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  • The original format of the data is unknown
  • The new table is in utf8mb4_general_ci

If I do CONVERT(BINARY CONVERT(column USING latin1) USING UTF8) as mentioned here - it fixes all text, but converts something like: © in the original column to ? in the new column.

If it helps to determine what original encoding it was in, the original text renders as e.g. KotaÄići and converts to Kotačići.

Is there a way to both preserve special characters and restore correct utf8 text format?


As requested in the comments an example via hex:

HEX(col):

C398C2A3C398C2BAC399E280A0C399C5A0C398C2A920C398C2B3C399E280A620C398C2A7C399E2809EC399E2809EC399E280A1

CONVERT(BINARY CONVERT(col USING latin1) USING UTF8):

أغنية سم الله

Just raw:

أغنية سم الله

The dump-file starts with:

SET SQL_MODE = "NO_AUTO_VALUE_ON_ZERO";
SET AUTOCOMMIT = 0;
START TRANSACTION;
SET time_zone = "+00:00";

/*!40101 SET @OLD_CHARACTER_SET_CLIENT=@@CHARACTER_SET_CLIENT */;
/*!40101 SET @OLD_CHARACTER_SET_RESULTS=@@CHARACTER_SET_RESULTS */;
/*!40101 SET @OLD_COLLATION_CONNECTION=@@COLLATION_CONNECTION */;
/*!40101 SET NAMES utf8mb4 */;

Tables get created with: ENGINE=InnoDB DEFAULT CHARSET=utf8mb4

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Ah, I was afraid of that. That hex string is the "double encoding" of أغنية سم الله Does that look about right?

This is the expression to 'fix' it: CONVERT(BINARY(CONVERT(CONVERT(UNHEX('C398C2A3C398C2BAC399E280A0C399C5A0C398C2A920C398C2B3C399E280A620C398C2A7C399E2809EC399E2809EC399E280A1') USING utf8mb4) USING latin1)) USING utf8mb4)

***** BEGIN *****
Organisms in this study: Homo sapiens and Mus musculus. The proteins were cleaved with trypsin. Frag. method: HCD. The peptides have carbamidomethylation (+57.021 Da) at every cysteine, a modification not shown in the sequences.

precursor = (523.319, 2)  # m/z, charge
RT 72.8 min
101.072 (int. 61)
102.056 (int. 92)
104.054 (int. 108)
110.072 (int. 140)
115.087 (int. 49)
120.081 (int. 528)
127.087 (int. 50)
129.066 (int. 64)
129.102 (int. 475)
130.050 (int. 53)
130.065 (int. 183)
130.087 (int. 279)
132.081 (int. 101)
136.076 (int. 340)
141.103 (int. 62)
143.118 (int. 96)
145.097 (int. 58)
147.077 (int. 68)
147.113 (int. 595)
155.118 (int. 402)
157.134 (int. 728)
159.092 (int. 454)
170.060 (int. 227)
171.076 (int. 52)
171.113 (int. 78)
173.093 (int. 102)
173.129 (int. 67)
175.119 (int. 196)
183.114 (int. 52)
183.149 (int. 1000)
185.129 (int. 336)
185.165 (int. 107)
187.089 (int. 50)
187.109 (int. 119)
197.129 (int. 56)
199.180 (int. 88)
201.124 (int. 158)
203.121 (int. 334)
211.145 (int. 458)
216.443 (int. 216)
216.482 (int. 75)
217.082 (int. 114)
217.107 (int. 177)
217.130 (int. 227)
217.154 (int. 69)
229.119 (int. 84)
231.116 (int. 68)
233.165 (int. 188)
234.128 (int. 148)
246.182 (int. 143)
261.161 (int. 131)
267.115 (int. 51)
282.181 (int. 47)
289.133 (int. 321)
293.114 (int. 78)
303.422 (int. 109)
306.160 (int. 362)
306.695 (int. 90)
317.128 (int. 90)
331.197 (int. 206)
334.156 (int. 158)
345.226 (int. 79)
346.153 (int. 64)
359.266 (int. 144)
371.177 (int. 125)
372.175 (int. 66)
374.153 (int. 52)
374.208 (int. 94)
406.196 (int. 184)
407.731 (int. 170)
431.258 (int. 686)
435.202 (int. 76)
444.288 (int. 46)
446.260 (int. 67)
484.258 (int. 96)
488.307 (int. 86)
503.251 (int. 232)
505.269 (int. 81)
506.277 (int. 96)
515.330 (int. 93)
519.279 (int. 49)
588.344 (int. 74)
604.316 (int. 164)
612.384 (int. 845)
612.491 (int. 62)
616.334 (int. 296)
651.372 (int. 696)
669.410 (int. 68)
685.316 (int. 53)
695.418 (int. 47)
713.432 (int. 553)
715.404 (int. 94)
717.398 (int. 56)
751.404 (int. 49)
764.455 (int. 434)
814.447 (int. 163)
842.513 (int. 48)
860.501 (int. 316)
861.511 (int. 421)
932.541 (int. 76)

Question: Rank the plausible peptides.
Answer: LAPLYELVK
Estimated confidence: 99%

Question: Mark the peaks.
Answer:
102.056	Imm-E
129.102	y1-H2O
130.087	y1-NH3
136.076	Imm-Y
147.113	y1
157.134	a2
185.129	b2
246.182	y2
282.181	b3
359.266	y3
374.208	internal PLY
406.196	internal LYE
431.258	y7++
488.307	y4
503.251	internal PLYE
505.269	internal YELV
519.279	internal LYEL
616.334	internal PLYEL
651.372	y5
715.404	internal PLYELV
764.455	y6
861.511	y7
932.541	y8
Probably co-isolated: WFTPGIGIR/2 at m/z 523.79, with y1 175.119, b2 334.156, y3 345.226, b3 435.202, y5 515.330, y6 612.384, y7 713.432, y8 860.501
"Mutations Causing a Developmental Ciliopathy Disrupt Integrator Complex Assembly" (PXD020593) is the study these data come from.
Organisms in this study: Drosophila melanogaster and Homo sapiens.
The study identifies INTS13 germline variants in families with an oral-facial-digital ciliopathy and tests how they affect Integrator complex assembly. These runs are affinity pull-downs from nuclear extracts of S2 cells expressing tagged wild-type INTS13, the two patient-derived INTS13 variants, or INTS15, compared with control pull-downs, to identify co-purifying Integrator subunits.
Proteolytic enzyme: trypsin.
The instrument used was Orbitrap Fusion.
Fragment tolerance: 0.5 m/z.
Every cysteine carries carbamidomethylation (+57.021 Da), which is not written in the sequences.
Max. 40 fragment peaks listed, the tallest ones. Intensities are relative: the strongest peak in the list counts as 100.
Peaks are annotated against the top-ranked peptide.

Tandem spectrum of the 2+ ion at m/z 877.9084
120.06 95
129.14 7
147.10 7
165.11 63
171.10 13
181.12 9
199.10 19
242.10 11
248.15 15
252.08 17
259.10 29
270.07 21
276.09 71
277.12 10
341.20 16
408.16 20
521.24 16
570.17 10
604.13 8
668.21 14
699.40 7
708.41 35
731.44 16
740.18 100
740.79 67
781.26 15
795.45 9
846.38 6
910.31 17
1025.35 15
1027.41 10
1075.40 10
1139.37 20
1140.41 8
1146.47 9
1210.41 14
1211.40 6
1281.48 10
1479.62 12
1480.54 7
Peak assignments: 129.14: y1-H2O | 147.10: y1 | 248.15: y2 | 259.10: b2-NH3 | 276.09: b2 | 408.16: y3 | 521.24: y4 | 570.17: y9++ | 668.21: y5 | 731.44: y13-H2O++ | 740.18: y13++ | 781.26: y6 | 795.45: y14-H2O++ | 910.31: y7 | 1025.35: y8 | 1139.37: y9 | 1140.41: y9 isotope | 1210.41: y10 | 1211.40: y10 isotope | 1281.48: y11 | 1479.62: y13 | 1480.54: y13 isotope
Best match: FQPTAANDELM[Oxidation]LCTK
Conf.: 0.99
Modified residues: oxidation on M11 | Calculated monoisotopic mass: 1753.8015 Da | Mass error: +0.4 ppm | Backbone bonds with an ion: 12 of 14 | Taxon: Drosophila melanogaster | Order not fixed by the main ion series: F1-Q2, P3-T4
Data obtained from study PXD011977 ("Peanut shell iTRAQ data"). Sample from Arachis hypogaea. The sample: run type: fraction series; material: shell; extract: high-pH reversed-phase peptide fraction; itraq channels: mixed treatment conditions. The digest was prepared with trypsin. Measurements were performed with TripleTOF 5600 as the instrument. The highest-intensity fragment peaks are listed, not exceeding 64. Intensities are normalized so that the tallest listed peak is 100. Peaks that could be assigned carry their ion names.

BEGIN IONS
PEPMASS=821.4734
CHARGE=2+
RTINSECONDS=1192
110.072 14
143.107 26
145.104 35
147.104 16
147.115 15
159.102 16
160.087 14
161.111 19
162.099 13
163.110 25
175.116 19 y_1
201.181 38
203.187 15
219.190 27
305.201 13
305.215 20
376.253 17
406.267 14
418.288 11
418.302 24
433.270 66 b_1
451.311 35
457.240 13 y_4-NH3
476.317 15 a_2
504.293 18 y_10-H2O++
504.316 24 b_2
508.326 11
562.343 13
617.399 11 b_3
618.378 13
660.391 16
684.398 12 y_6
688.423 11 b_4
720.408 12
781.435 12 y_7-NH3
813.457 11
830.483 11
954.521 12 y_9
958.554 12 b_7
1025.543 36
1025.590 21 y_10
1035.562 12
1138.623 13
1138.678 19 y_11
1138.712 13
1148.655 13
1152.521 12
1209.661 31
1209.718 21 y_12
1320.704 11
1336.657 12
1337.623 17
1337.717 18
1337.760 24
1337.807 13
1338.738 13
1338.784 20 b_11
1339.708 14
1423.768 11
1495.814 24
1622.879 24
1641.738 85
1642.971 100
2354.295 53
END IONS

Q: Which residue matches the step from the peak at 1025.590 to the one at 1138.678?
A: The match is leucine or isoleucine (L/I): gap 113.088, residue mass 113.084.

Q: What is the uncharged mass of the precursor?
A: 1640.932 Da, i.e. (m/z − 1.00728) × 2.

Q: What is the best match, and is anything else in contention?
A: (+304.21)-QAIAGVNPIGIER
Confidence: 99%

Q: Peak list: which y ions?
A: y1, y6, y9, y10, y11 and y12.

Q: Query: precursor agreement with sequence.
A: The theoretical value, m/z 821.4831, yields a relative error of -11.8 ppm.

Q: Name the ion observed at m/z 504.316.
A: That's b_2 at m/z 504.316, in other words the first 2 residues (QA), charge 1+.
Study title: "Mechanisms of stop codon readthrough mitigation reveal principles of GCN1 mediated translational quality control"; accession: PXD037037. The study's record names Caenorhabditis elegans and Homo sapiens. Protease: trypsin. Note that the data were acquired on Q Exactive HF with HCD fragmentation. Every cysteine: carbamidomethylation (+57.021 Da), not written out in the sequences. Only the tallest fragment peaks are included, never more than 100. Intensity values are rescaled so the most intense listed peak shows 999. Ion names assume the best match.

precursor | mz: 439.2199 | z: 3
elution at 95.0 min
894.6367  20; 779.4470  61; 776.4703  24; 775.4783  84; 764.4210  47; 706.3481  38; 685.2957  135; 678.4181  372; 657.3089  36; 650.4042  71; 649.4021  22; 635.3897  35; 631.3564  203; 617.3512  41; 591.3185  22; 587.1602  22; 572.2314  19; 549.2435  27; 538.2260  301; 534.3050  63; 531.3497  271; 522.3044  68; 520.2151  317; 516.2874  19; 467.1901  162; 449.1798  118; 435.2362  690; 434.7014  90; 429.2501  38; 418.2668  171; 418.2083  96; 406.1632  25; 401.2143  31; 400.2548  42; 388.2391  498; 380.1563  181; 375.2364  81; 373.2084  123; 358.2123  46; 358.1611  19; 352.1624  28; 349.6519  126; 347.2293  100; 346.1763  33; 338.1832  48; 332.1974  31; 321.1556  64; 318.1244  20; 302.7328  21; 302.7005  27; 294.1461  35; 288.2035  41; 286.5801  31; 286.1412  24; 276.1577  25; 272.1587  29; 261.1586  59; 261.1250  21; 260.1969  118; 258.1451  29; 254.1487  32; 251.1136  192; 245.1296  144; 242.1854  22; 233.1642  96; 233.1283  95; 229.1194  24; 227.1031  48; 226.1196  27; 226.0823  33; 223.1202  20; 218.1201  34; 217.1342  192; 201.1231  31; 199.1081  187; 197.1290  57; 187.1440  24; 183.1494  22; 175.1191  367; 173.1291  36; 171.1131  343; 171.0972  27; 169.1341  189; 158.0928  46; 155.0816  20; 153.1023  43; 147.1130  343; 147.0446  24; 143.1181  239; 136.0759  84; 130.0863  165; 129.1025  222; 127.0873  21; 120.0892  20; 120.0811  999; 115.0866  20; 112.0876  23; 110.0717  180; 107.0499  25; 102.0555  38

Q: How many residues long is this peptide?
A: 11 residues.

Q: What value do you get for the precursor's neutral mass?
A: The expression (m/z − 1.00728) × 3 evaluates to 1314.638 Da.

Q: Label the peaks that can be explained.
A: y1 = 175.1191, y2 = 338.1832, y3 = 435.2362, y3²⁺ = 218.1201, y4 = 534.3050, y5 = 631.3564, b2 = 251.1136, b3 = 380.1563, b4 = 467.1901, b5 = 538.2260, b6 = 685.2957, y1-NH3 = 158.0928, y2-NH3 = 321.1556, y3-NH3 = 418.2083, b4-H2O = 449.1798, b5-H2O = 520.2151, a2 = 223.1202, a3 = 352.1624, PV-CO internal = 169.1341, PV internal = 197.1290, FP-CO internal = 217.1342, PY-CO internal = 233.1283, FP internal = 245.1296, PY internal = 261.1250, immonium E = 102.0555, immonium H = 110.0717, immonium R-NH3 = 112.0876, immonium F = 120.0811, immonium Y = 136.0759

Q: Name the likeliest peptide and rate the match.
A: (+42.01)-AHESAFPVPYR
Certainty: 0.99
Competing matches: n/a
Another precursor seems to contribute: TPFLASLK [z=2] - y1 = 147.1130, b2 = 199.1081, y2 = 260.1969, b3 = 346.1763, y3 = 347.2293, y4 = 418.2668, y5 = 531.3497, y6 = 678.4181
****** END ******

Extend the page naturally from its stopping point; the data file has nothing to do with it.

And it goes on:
This discusses how it probably came about. You need to fix your code and fix the data: https://stackoverflow.com/questions/38363566/trouble-with-utf8-characters-what-i-see-is-not-what-i-stored (Look for "double encod")

(utf8 and utf8mb4 work equally well for Arabic.)

That short conversion you found needs to (sort of) be repeated to fix "double" encoding.

Further research

It is OK to be a mixture of Arabic and other languages in a utf8 or utf8mb4 column. It is not ok to have double-encoding, especially if some cells are correctly encoded. Somewhere the Arabic text was encoded an extra time, but the copyright symbol was not. Did they come from different sources? Maybe the problem came before this database we are looking at?

That is, dig into the client(s) you are using and dump the hex of text that is about to be INSERTed. Arabic should be two hex bytes: Dxyy; copyright (and many other popular symbols) should be Cxyy.

Fixing

If you find that some rows have double-encoded Arabic (or whatever) an d some rows have correctly encoded copyright, and if you can distinguish which rows are which, then applying the single-fix vs the double-fix should be 'easy'.

Ditto for columns. Perhaps the copyright is never in the same column as the Arabic text?

Even messier is when a single cell has both. That would strongly imply the client is "at fault".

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